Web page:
From a sermon entitled "Christ Crucified," delivered February 11, 1855.
Photo by Michelle Zlimen; some rights reserved.
Friday, October 5, 2007
While he had faith, Peter walked on the waves of the sea. That was a splendid walk; I almost envy him treading upon the billows. Why, if Peter’s faith had continued, he might have walked across the Atlantic to America. But presently there came a billow behind him, and he said, “That will sweep me away;” and then another before, and he cried out, “That will overwhelm me;” and he thought-how could I be so presumptuous as to be walking on than top of these waves? Down goes Peter. Faith was Peter’s life-buoy; faith was Peter’s charm-it kept him up; but unbelief sent him down. Do you know that you and I, all our lifetime, will have to walk on the water? A Christian’s life is always walking on water-mine is -and every wave would swallow and devour him but faith makes him stand. The moment you cease to believe, that moment distress comes in, and down you go. Oh! Wherefore dost thou doubt, then?
Faith fosters every virtue; unbelief murders every one. Thousands of prayers have been strangled in their infancy by unbelief. Unbelief has been guilty of infanticide; it has murdered many an infant petition, many a song of praise that would have swelled the chorus of the skies, has been stifled by an unbelieving murmur, many a noble enterprise conceived in the heart has been blighted ere it could come forth, by unbelief; many a man would have been a missionary; would have stood and preached his Master’s gospel boldly; but he had unbelief. Once make a giant unbelieving, and he becomes a dwarf: Faith is the Samsonian lock of the Christian; cut it off, and you may put out his eyes -and he can do nothing.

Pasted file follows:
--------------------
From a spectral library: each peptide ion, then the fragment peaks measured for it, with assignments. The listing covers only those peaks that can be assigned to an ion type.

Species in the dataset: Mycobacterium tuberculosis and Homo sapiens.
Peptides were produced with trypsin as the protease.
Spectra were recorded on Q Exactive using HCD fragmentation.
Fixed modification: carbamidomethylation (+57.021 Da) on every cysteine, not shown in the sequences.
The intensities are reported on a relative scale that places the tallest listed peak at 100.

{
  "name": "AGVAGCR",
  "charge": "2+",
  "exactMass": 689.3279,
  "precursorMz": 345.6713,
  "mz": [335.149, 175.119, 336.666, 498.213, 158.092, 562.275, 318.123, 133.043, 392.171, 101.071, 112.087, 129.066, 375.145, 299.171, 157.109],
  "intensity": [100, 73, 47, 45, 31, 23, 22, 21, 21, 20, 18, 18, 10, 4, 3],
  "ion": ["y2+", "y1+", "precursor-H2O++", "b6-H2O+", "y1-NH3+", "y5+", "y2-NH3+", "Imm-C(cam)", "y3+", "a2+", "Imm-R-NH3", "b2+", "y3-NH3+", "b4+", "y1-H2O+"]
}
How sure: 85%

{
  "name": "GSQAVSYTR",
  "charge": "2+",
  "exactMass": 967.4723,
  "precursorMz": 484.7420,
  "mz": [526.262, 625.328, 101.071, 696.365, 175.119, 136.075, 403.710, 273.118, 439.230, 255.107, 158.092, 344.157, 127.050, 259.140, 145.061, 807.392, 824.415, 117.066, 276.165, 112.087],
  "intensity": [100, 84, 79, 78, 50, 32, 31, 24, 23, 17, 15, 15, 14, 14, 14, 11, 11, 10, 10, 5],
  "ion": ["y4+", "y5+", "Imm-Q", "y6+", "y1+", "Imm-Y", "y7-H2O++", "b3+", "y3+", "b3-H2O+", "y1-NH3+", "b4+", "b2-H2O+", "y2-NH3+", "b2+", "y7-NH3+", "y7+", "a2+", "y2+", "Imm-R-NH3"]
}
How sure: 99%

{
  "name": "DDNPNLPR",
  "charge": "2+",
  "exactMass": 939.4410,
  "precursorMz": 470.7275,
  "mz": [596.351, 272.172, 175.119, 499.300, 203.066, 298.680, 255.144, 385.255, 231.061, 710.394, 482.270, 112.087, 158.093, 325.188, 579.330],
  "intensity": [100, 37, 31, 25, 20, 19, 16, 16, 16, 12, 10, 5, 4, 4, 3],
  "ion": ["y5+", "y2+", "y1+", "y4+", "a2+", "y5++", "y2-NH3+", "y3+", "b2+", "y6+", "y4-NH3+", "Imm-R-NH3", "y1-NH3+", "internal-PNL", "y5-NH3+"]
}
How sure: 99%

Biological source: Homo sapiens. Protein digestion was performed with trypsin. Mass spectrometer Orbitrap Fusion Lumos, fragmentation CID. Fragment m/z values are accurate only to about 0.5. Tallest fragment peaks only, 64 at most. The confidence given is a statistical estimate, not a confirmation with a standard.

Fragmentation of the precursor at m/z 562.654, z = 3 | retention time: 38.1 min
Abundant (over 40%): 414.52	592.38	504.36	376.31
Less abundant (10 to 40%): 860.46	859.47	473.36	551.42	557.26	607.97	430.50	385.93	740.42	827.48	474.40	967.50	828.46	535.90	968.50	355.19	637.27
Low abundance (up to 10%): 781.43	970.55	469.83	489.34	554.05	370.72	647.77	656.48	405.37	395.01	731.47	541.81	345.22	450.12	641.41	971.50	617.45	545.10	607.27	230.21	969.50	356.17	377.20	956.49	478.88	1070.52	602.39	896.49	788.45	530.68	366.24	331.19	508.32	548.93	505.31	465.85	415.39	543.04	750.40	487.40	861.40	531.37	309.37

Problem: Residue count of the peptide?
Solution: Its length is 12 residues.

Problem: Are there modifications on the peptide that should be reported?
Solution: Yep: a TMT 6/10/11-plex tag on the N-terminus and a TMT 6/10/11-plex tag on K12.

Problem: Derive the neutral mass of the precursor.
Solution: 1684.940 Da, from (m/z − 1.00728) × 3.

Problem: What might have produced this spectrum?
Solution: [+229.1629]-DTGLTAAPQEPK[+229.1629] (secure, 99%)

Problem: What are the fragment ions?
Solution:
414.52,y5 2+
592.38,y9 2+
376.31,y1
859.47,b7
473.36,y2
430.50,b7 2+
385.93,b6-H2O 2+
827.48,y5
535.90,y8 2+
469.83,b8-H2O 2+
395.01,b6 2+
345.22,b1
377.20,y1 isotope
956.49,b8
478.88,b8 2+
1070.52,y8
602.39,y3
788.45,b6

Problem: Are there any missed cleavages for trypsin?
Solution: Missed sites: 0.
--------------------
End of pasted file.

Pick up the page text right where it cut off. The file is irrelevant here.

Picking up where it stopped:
From a sermon entitled "The Sin of Unbelief," delivered January 14, 1855.
Photo by Adam Baker; some rights reserved.
Thursday, October 4, 2007
He who often thinks of God, will have a larger mind than the man who simply plods around this narrow globe. He may be a naturalist, boasting of his ability to dissect a beetle, anatomize a fly, or arrange insects and animals in classes with well nigh unutterable names; he may be a geologist, able to discourse of the megatherium and the plesiosaurus, and all kinds of extinct animals, he may imagine that his science, whatever it is, ennobles and enlarges his mind. I dare say it does, but after all the most excellent study for expanding the soul is the science of Christ, and him crucified, and the knowledge of the Godhead in the glorious Trinity. Nothing will so enlarge the intellect, nothing so magnify the whole soul of man, as a devout, earnest, continued investigation of the great subject of the Deity. And, whilst humbling and expanding, this subject is eminently consolatary. Oh, there is, in contemplating Christ, a balm for every wound, in musing on the Father, there is a quietus for every grief- and in the influence of the Holy Ghost, there is a balsam for every sore. Would you lose your sorrows? Would you drown your cares? Then go plunge yourself in the Godhead’s deepest sea; be lost in his immensity; and you shall come forth as from a couch of rest, refreshed and invigorated. I know nothing which can so comfort the soul, so calm the swelling billows of grief and sorrow; so speak peace to the winds of trial, as a devout musing upon the subject of the Godhead.
From a sermon entitled "The Immutability of God," delivered January 7, 1855.
Photo by Kieran Connellan; some rights reserved.
Wednesday, October 3, 2007